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Recognizing Predatory Journals and Conferences

A guide to educate JWU faculty, students and staff about journals and conferences that employ deceptive practices for unmerited financial or reputational gain. Originally created by Pieta Eklund, and reproduced / edited with permission

Journal web page & reputation

Journal Website

Visiting an unknown journal’s website is a good first step for judging the journal’s quality. It should give a professional impression. If the journal claims to be open access, all articles on it should be available in full-text without jumping through any hoops. According to Shamseer et. al. (2017) the following are signs indicating a journal could be predatory:

  • Typos and poor grammar
  • Bad quality images on the pages
  • The journal uses images without permission, or in the wrong context
  • Fake or misleading “impact factor”
  • A far lower submission fee than normal (under $150)
  • Language directed at authors, fishing for submissions
  • Requires the manuscript to be sent to an e-mail address rather than submitted online
  • Contact email that isn’t journal-specific, but free services such as e.g. Gmail or Yahoo.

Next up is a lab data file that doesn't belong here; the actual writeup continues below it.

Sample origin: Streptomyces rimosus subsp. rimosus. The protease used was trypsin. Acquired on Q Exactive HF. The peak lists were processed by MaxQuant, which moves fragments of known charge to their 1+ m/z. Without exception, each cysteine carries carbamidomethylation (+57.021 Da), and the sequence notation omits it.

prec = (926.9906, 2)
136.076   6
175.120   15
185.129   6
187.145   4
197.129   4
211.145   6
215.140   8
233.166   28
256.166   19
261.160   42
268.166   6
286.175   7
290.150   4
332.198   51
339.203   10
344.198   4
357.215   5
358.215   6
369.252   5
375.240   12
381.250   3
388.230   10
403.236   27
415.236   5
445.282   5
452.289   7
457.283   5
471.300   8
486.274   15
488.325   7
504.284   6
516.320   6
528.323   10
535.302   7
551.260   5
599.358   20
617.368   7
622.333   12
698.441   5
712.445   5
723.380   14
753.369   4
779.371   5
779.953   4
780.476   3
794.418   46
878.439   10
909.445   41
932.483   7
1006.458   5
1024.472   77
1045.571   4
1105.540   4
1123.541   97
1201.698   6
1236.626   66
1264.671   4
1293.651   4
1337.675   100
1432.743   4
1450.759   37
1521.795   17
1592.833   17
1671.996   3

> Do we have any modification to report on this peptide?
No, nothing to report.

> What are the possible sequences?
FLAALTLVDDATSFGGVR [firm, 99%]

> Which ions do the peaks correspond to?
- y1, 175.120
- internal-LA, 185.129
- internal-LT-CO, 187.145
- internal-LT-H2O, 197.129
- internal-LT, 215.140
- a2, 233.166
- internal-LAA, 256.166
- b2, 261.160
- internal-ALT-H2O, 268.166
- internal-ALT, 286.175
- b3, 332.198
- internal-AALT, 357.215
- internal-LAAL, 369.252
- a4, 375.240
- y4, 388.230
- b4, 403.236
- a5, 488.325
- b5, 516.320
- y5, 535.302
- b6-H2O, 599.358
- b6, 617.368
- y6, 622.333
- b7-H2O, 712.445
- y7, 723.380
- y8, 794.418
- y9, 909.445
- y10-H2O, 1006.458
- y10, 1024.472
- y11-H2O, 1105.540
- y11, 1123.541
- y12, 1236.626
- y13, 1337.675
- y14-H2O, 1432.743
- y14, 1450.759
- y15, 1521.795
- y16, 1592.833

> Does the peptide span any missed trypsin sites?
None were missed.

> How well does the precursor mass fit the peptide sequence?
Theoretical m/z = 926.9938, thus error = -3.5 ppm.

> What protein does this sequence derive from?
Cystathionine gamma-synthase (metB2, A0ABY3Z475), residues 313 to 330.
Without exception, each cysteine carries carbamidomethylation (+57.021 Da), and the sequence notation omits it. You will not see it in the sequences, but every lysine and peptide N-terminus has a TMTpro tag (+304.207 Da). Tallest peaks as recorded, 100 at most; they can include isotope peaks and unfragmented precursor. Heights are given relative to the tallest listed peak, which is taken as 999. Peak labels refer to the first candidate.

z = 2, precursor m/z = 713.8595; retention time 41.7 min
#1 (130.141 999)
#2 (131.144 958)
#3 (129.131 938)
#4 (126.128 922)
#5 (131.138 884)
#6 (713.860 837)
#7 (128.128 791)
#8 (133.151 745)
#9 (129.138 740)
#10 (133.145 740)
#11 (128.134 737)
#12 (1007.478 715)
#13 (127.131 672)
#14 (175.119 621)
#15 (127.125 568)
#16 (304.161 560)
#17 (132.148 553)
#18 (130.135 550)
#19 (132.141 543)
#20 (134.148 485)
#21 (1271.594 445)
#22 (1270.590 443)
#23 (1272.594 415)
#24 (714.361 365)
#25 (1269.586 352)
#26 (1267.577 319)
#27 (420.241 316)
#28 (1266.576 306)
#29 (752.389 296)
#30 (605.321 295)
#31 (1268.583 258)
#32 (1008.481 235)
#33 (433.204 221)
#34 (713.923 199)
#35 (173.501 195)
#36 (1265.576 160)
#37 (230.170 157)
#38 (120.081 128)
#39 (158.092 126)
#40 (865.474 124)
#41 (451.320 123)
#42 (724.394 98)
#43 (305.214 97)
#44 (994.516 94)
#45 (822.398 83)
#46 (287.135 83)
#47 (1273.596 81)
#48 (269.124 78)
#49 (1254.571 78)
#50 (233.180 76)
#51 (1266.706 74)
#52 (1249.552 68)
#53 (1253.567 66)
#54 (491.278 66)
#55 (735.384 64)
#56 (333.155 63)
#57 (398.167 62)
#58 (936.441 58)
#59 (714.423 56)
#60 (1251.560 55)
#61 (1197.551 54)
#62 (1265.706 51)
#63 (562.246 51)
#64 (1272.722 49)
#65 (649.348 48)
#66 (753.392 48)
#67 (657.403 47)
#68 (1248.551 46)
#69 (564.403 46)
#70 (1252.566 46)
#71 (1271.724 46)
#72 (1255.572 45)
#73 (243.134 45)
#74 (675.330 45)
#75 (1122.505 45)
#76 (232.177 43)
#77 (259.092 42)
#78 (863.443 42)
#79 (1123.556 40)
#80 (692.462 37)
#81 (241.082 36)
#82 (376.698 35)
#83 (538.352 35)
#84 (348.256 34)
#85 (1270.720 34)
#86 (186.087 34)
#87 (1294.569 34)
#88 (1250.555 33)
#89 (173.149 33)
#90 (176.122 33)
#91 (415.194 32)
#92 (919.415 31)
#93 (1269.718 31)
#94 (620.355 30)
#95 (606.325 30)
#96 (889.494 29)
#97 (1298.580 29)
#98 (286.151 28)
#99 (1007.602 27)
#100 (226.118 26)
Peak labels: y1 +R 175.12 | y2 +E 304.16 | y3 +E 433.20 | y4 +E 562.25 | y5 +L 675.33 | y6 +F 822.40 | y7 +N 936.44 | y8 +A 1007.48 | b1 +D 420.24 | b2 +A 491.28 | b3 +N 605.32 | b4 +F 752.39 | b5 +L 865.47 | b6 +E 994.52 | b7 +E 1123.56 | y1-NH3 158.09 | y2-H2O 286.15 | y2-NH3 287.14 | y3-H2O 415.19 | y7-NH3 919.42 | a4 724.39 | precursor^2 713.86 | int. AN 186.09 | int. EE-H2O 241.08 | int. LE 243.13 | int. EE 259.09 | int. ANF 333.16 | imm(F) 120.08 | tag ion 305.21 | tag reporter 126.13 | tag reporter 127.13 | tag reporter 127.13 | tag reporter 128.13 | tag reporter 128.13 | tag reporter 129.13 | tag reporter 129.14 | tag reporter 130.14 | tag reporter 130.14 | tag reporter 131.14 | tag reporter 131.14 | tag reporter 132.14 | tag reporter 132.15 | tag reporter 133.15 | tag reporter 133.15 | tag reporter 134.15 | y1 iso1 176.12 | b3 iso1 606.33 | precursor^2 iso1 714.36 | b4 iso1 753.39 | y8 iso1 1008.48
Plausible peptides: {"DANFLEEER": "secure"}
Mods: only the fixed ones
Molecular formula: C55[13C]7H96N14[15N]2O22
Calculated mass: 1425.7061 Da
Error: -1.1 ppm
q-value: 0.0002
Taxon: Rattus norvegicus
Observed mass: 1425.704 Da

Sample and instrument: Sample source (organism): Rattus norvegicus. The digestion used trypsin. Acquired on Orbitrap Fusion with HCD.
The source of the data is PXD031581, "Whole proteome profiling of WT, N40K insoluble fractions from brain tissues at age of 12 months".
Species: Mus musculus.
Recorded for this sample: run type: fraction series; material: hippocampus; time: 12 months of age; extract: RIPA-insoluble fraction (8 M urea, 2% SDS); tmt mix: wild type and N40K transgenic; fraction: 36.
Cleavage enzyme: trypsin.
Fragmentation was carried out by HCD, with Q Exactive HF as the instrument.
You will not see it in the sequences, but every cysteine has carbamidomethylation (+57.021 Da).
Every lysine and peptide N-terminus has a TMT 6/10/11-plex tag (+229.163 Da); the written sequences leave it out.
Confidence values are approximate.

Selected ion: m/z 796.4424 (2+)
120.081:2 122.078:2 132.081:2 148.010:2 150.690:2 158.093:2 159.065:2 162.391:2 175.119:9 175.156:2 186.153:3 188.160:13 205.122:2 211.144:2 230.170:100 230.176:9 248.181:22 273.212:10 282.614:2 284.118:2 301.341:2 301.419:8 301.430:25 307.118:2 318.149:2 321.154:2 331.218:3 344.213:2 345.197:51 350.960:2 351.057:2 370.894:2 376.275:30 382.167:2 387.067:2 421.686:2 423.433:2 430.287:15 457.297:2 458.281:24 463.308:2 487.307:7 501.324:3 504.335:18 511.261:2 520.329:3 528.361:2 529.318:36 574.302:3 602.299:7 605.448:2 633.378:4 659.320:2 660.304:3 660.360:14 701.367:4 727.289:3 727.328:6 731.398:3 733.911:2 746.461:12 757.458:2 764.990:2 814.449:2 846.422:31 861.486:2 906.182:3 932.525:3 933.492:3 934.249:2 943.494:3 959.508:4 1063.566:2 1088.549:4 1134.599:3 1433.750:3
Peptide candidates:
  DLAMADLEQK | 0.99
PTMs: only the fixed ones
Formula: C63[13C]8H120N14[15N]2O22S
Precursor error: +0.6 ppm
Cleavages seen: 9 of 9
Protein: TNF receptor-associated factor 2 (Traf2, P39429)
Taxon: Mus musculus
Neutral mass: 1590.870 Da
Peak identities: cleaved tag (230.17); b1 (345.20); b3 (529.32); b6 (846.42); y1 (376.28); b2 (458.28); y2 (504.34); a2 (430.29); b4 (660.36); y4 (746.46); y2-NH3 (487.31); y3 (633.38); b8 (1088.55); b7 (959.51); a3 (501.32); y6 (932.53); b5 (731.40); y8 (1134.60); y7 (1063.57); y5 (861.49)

Example of a predatory journal website - How many clues can you find?

Even just the homepage of this journal website reveals some oddities you might not expect to find in a reputable journal. There is no space after commas in the writing, and manuscript length is stated in pages rather than words. And if you then move on to Abstracting & Indexing you won’t find a single actual citation database. Under Contact Us the address is ”” a generic email service and address that doesn’t go to any specific named person.

This is a journal from OMICS, a publisher that a US federal judge ordered to pay $50 million in damages for for deceptive and predatory publishing activities in March 2019. There are a lot of things to take note of here: they use Index Copernicus Value and brag about how many more readers they have than other journals. But the real kicker is that the editorial board of this journal in the field of palliative care and medicine includes a member who  is a retired history professor. (W. Andrew Achenbaum, prominently pictured on the homepage, is Professor Emeritus in History and Social Work at the University of Houston.)

This journal website is kind of a mess. Looking under “Indexing” it gives the impression that it is indexed by Web of Science. Checking that shows that it’s a total fabrication. The h-index they list is based on data from Google Scholar, and so has not been through any kind of quality control.